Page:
This project is a special one. It’s not every day that our Long Beach architecture firm gets to work on a house that’s on our city’s list of Historic Landmarks! This particular home was originally designed by noted architect Kirtland Cutter in 1933 and is known as the “Henry Clock House.” It is named after Henry Clock, who was a prominent lawyer and Long Beach leader in the early-to-mid-twentieth century. It is built In the Monterey Revival style, sometimes referred to as “Spanish Eclectic,” which is a mix of the Spanish and Colonial Revival styles.
Our architecture firm was tasked with three main objectives with this Long Beach historic home remodel:
- Restore the house to its historic style in areas that had been remodeled by previous homeowners and contained design details that were inconsistent with the Monterey Revival style
- Provide the homeowners with additional areas and features for entertaining
- Add elements that would allow the homeowners to age in place
The home’s great room and the master bathroom saw the most changes in the remodel. The kitchen layout was reconfigured to make it more amenable to entertaining, and additional pantry storage was added. The adjacent family room received a beautiful, custom-designed bar.
The master bathroom also received a new layout. In addition, the entrance was widened, a wheelchair-accessible shower was added, and the shower walls were reinforced to support handrails. A skylight was installed to give the bathroom more natural light and a block window was replaced with a more period-accurate wood window.
As with any historic home, making changes to the exterior involved the extra step of getting the plans approved by the City of Long Beach’s Cultural Heritage Commission. This is on top of the standard plan check that every remodel must go through. We navigated the process of receiving all the necessary approvals from the City on behalf of our client.
We worked closely on this project with interior designer Aubrey Smiga of Domus Ex Arte. She was responsible for many of the fine details that really pulled this house together. Here are some of her comments about how she approached the interior design in this historic home:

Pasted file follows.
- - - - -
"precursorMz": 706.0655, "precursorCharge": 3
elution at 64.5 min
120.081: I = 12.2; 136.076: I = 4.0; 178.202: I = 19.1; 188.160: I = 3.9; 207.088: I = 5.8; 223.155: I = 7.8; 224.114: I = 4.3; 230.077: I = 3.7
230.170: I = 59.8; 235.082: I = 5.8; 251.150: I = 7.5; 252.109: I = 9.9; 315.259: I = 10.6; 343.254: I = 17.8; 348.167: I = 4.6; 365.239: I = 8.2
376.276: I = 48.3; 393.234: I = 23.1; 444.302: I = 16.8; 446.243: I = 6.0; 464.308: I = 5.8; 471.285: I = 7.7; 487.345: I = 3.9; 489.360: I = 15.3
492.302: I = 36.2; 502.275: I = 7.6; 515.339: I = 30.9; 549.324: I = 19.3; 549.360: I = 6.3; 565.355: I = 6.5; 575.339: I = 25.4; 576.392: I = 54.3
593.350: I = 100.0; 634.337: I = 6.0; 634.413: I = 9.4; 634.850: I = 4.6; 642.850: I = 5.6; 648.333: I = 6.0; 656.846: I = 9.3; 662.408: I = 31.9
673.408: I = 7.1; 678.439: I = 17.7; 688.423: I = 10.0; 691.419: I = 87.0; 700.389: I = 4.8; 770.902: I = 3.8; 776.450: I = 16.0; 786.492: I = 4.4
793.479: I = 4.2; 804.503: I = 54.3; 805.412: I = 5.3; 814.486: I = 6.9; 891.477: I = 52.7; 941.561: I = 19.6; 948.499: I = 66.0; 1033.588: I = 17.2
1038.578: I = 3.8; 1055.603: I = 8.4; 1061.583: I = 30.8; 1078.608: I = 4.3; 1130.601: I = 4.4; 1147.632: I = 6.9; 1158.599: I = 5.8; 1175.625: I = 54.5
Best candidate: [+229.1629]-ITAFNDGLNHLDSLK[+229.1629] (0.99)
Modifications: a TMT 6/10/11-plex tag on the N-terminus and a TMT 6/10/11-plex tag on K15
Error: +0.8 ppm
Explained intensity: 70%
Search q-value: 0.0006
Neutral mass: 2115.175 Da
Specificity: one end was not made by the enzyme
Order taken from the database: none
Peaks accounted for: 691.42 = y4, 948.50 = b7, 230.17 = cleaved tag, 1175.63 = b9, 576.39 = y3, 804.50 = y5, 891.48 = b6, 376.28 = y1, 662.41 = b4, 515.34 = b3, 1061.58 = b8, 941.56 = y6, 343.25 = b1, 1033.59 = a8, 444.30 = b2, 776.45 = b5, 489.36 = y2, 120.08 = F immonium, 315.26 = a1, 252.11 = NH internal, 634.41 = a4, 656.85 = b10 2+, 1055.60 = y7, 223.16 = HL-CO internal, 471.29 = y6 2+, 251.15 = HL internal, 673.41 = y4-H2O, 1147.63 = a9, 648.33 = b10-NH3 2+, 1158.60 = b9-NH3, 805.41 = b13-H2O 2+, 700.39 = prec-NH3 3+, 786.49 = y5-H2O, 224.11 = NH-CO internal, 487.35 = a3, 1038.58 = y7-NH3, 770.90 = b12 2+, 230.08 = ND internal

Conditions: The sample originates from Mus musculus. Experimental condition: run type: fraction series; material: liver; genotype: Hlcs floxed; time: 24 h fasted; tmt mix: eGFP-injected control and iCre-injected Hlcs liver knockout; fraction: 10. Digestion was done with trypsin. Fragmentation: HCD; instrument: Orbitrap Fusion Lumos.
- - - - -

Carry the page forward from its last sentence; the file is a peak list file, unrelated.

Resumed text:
The unique challenge to the design was to carefully consider the original period of the home and its specific details such as existing fireplaces and millwork and to integrate that into the current remodeling effort. We used the detailing and wood species of the existing fireplaces of the study and living room as an inspiration for the new great room. We also had to peel away a few layers of remodeling that weren’t in sync with the style of the original home. One of the delightful goals of the project was to accomplish the client’s desire to integrate unique and subtle detailing with wood veneer patterns. After considering a variety of both species and patterns, we landed on using California Walnut and Figured Mahogany in both starburst and book matched patterns.
The wood detailing is indeed a highlight in this house. The custom bar, wood beams in the great room, and beautiful new wood flooring help make the home more period accurate, as well as beautiful.
Lead Architect and Owner of Grisafe Architecture, Mark Grisafe, had this to say about the Pine house: “With this project, we really focused on achieving a balance between giving the homeowners the historic elements that make a home like this truly special, and the functionality that would improve their everyday living and their ability to entertain guests. We believe we were able to capture that balance with our design.”